Sponsored by:

Comment, blog & share photos

Log in | Become a member
The Honolulu Advertiser
Posted on: Wednesday, June 6, 2001

Meal in a bowl can be made with rice, noodles or salad

By Kaui Philpotts

Some meals in a bowl take time to prepare – you might have to cook up the noodles or rice first – but can be chosen to be nutritionally balanced.

Bruce Asato • The Honolulu Advertiser

Having an entire meal out of a bowl has been a favorite of mine for a long time. It's ideal for busy work nights, or when you're alone and just simply want to curl up on the sofa to watch television or read. The simplicity of it is alluring. And who says you can't have a nice, well-balanced meal?

A good friend of mine, who spent grueling weeks in Los Angeles as a buyer for an upscale women's specialty store, used to have a returning-home ritual. Bloated from too many snacks and events intended to seduce her into buying, she'd head first for the shower, then to the kitchen and a large glass of water, and finally to her bowl full of dinner. It consisted of steaming brown rice, salad makings she'd picked up on the way home and a drizzle of dressing. That meal in a bowl, a cup of hot herbal tea, and a good night's sleep had her ready to hit work Monday morning.

My husband and I have been known to stop by a famous fast food place for a tub of chili, put the rice on the minute we get in the door, and have dinner 20 minutes later. On top of the chili and rice, we stack everything we find in the refrigerator — shredded lettuce, cilantro, chopped fresh tomatoes, salsa, grated cheese, olives, sour cream. So satisfying!

One-dish meals are common in the Asian cultures that are many Islanders' heritage: noodles or rice topped with a scattering of vegetables and meat or fish, or perhaps a bean-based sauce.

From the Western tradition, eggs have long been a mainstay of the single person's life, in the form of scrambled eggs or a quick omelet. With salad available ready-mixed in a bag, scrambled eggs can become the topping for healthful one-dish meal.

Fried Poke Salad with Asian Dressing is a twist on an old favorite. You can save even more time if you purchase ready-made poke at the supermarket fish counter. Do a quick saute and dump the poke over hot rice in a bowl, then drizzle the Asian dressing.

If you're one of those people who stocks up on instant ramen, you might want to try this recipe for Warm Soba Salad in a bowl. It's a tiny bit more work, but worth it.

Spring Mix Salad with Scrambled Eggs

  • One dozen large eggs, beaten
  • 1 tablespoon shoyu
  • 2 tablespoons olive oil
  • 2 green onions, chopped
  • 1 tablespoon butter
  • 1/2 cup cherry tomatoes, cut in half
  • 2 tablespoons grated parmesan cheese
  • 2 cups packaged spring greens, or Nalo greens

In a large bowl, beat the eggs with the shoyu until blended. In a non-stick skillet, heat the olive oil and saute the green onion for about 1 minute. Add the eggs and butter and cook slowly, stirring until the egg is just cooked, but still soft. Remove and toss with the tomatoes, cheese and greens. Serve with hot buttered toast. Serves 4.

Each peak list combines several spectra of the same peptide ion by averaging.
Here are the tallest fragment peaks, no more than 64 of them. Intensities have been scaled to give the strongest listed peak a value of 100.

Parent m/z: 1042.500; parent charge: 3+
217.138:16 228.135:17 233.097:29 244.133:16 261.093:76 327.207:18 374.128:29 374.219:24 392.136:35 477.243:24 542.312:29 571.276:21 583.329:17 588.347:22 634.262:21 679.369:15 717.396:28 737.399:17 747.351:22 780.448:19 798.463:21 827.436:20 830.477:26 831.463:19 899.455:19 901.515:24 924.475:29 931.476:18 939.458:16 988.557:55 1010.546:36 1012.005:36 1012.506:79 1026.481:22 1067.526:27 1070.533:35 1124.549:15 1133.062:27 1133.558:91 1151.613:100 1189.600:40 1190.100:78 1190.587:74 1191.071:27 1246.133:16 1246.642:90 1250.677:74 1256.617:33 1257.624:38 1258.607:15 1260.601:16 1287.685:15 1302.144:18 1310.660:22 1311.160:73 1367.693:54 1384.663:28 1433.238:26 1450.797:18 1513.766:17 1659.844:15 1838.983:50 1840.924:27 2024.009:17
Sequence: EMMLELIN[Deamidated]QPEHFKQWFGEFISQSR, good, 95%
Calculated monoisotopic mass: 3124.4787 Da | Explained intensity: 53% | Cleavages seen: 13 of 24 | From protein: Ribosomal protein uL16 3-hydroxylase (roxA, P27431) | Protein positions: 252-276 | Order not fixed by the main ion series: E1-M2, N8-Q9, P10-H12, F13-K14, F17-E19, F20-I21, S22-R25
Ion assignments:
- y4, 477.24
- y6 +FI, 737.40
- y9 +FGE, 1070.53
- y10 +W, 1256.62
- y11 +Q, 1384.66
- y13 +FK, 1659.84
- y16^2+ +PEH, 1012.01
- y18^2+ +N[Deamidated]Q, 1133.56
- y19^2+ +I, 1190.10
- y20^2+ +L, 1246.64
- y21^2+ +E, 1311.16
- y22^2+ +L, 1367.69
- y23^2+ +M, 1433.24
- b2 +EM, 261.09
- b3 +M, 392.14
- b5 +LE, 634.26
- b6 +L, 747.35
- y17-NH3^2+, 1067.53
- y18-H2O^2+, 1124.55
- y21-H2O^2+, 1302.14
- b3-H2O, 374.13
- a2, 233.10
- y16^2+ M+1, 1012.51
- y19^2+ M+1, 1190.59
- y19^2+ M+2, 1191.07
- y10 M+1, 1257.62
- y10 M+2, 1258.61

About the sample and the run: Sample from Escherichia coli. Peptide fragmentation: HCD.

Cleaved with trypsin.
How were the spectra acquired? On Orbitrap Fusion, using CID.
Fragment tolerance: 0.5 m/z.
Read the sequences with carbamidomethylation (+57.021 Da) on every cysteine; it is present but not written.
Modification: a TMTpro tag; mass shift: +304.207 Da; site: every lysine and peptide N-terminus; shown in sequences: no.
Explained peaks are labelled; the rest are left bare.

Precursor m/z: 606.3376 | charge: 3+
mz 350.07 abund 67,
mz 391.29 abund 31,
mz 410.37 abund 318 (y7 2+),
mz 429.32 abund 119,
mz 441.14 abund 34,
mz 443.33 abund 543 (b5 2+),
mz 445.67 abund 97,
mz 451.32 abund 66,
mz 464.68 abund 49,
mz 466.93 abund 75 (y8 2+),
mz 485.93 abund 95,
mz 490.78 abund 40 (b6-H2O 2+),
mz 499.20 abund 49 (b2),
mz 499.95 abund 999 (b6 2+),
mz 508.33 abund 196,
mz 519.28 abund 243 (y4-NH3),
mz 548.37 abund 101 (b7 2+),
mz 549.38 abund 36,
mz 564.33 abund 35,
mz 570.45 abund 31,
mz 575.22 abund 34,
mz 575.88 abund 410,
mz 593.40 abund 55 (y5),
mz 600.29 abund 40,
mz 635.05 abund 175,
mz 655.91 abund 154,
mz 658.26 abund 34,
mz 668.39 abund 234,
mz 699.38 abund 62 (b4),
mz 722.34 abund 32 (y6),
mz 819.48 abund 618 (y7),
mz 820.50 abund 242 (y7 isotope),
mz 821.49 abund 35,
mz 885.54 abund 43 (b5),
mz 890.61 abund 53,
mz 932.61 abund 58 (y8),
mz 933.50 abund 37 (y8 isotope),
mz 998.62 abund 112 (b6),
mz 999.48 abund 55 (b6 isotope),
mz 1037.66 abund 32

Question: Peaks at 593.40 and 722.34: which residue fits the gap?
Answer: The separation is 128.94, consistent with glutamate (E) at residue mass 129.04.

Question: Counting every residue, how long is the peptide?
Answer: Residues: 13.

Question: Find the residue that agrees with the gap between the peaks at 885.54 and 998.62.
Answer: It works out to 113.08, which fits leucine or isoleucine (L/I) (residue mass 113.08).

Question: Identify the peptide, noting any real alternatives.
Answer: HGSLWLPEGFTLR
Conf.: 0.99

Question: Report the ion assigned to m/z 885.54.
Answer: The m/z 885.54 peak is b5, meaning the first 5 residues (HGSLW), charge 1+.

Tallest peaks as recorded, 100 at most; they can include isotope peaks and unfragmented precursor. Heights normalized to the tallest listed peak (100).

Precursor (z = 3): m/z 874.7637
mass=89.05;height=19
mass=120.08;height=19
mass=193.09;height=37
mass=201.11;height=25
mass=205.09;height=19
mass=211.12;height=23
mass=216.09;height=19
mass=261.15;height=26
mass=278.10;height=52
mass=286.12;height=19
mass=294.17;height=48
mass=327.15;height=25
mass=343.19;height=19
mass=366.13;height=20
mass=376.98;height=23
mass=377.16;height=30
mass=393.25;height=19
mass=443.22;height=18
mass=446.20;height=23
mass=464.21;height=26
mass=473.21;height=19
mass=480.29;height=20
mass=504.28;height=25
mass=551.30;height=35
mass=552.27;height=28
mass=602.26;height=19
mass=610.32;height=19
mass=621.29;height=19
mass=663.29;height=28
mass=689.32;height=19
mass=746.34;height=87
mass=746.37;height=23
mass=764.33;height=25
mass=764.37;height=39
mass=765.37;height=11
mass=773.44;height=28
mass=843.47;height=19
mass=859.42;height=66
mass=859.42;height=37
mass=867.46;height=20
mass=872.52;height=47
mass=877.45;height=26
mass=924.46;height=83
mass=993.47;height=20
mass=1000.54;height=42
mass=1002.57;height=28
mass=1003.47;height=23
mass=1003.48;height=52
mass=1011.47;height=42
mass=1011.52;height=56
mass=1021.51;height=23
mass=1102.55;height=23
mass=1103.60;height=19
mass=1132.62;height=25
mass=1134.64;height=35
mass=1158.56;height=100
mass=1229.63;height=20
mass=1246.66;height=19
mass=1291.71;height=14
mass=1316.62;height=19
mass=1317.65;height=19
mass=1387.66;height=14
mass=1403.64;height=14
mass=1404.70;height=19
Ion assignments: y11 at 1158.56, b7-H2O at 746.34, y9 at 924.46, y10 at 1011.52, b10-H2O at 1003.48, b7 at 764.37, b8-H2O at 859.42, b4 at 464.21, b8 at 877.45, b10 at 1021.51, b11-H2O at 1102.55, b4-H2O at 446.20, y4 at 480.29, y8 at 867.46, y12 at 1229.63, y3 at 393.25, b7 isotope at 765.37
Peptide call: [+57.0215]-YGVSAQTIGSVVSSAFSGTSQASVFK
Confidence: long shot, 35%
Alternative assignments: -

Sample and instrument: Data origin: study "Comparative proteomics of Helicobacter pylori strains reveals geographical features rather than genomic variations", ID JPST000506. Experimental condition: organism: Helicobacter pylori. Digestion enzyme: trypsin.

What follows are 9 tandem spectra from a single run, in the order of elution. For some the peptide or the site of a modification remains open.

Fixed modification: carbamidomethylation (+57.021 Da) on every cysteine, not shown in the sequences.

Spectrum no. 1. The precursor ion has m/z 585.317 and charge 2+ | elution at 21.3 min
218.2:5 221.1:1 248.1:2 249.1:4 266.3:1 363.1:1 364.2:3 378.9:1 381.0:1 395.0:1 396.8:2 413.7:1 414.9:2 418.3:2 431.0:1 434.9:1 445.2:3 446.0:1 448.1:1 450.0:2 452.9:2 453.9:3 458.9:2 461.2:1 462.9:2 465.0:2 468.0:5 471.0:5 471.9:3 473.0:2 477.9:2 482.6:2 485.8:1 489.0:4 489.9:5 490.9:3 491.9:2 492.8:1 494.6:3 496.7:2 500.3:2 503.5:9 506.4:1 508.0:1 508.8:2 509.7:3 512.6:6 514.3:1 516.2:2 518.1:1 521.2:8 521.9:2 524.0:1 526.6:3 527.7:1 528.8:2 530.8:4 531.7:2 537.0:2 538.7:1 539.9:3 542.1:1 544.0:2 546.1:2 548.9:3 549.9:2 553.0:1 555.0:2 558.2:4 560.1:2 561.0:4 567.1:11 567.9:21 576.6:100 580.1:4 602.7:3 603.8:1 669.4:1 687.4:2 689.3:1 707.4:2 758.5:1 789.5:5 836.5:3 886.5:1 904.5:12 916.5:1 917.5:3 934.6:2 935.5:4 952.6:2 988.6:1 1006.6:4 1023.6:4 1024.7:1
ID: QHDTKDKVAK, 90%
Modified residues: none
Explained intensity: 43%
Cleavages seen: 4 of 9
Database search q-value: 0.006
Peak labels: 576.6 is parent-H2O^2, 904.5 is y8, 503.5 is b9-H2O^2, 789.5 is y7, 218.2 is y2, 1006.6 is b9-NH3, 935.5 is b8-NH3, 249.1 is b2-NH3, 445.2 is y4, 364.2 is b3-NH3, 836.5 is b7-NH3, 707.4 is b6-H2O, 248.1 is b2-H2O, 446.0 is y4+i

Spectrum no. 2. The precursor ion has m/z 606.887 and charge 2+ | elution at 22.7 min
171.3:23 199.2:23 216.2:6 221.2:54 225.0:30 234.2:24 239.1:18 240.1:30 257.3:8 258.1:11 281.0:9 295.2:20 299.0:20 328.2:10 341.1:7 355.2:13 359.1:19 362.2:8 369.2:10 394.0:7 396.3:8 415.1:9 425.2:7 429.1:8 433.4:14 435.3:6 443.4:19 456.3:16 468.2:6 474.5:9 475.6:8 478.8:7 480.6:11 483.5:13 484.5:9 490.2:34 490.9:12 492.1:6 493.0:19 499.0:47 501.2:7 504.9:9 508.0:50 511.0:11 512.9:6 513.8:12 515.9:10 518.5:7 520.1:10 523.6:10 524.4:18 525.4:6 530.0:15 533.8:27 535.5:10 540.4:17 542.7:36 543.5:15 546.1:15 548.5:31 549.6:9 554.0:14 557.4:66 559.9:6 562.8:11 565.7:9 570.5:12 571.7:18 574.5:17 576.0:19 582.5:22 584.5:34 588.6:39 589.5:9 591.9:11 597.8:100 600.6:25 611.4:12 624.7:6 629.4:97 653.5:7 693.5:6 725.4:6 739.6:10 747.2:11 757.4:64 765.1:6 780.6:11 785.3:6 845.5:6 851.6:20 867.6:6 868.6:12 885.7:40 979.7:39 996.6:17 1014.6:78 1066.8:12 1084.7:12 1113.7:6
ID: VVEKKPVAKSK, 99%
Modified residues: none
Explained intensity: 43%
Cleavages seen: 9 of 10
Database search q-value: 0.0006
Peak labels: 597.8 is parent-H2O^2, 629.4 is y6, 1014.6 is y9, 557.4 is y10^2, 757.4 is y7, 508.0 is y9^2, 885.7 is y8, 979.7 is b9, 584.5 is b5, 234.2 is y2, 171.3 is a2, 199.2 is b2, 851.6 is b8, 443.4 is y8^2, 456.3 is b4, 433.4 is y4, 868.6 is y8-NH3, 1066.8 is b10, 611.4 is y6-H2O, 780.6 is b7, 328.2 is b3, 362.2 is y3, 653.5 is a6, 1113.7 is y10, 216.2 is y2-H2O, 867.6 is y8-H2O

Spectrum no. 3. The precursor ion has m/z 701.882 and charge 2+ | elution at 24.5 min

Fried Poke Salad with Asian Dressing


  • 2 teaspoons or more shoyu
  • 1/2 cup chopped Maui onion
  • 2 teaspoons green onion, chopped
  • 1/2 cup ogo
  • 2 teaspoons sesame oil
  • 10 ounces fresh ahi, cut into chunks


  • 2 cups orange juice
  • 2 tablespoons sesame seeds
  • 3 tablespoons sugar
  • Salt to taste
  • 1/2 cup canola oil
  • 3 tablespoons rice wine vinegar
  • 2 tablespoons shoyu
  • 4 cups mixed spring or Nalo greens
  • 3 cups cooked rice
  • Furikake for garnish (optional)

Make 3 cups of rice in a rice cooker. In a bowl, mix the shoyu, Maui onion, green onion, ogo and 1 teaspoon of the sesame oil. Add the ahi and coat well. Set aside. Mix the dressing ingredients in a jar or bowl and set aside. In a wok or nonstick skillet over high heat, put the remaining teaspoon of sesame oil and a little canola oil. Sear the ahi, tossing, for about 1 minute and remove from heat. Place the salad greens in a bowl and toss until coated with a little of the dressing. Spoon the hot rice into a bowl, place the greens on top and the fried poke on top of that. Drizzle with the rest of the dressing. Sprinkle with furikake if you like it. Serves 4.

Warm Soba Salad

  • 5 tablespoons shoyu
  • 4 tablespoons seasoned sushi vinegar
  • 1 tablespoon fresh lemon juice
  • 1 teaspoon sugar
  • 1 tablespoon oil
  • 8 ounces soba noodles
  • 4 green onions, chopped
  • 1/2 cup broccoli florets, chopped
  • 2 cups chop suey vegetables (mixture of chopped carrots, bean sprouts, onion, greens)

Bring a pot of salted water to a boil and cook the noodles for about 3 or 4 minutes. Do not overcook. Drain in a colander with cold water running over the noodles to cool them. Set aside. Make the dressing by combining the shoyu, sushi vinegar, lemon juice, sugar and oil, whisk or shake until blended. In a skillet or wok, with a little oil, stir fry the green onions, broccoli and chop suey vegetables about 1 minute, until lightly cooked, but not limp. Remove from the heat and toss with the soba noodles and dressing. Serve immediately in a bowl. Serves 4.